Scapegoats are innocent victims who have experienced blame and violence at the hands of society. René Girard proposes that the Gospels present Jesus as a scapegoat whose innocent death exposes how humans have always created scapegoats. This revelation should have cured societal scapegoating, yet those who claim to live by the Gospels have missed that message. They continue to scapegoat and remain blind to the suffering of scapegoats in modern life.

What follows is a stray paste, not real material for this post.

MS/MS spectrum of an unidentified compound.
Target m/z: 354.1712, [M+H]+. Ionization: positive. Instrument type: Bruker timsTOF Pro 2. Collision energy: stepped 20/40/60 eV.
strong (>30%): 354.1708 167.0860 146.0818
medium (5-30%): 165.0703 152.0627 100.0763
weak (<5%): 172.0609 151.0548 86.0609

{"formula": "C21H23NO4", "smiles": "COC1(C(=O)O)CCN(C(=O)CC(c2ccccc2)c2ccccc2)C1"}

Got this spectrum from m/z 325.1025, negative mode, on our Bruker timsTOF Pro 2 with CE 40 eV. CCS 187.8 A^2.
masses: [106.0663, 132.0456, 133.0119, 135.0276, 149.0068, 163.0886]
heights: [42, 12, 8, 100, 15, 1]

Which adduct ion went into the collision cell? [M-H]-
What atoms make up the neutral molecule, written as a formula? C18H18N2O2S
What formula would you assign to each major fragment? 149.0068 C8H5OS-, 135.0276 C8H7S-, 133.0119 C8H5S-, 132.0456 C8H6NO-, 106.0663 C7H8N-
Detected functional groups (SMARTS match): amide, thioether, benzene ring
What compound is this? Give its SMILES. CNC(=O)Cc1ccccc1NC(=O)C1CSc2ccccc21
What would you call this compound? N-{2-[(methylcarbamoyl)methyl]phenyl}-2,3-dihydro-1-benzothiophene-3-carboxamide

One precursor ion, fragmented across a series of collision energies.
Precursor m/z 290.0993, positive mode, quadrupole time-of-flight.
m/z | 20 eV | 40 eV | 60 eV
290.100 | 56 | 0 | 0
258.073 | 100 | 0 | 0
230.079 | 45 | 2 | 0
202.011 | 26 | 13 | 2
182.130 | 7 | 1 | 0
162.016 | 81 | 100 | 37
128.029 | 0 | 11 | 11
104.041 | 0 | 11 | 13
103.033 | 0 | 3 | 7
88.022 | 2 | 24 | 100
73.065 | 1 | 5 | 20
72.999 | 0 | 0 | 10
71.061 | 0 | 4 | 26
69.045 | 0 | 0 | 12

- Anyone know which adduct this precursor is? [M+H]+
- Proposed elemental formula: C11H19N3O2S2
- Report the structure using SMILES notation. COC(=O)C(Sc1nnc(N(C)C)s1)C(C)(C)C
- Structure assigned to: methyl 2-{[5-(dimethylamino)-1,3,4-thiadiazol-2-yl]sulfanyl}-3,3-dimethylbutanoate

Christians today tend to read the New Testament as victors, not as victims. The teachings and actions of Jesus thus lose much of their subversive significance. The Gospels become one harmonized story about individual salvation rather than distinct representations of Jesus's revolutionary work on behalf of victims. Scapegoats revisits the Gospel narratives with the understanding that they tell scapegoats' stories, and that through those stories the kingdom of God is revealed. Bashaw goes beyond Girard's arguments to show that Jesus's whole public ministry (not only his death) combats the marginalization of victims. These scapegoat stories work together to illuminate an essential truth of the Gospels--that Jesus modeled a reality in which victims become survivors and the marginalized become central to the kingdom.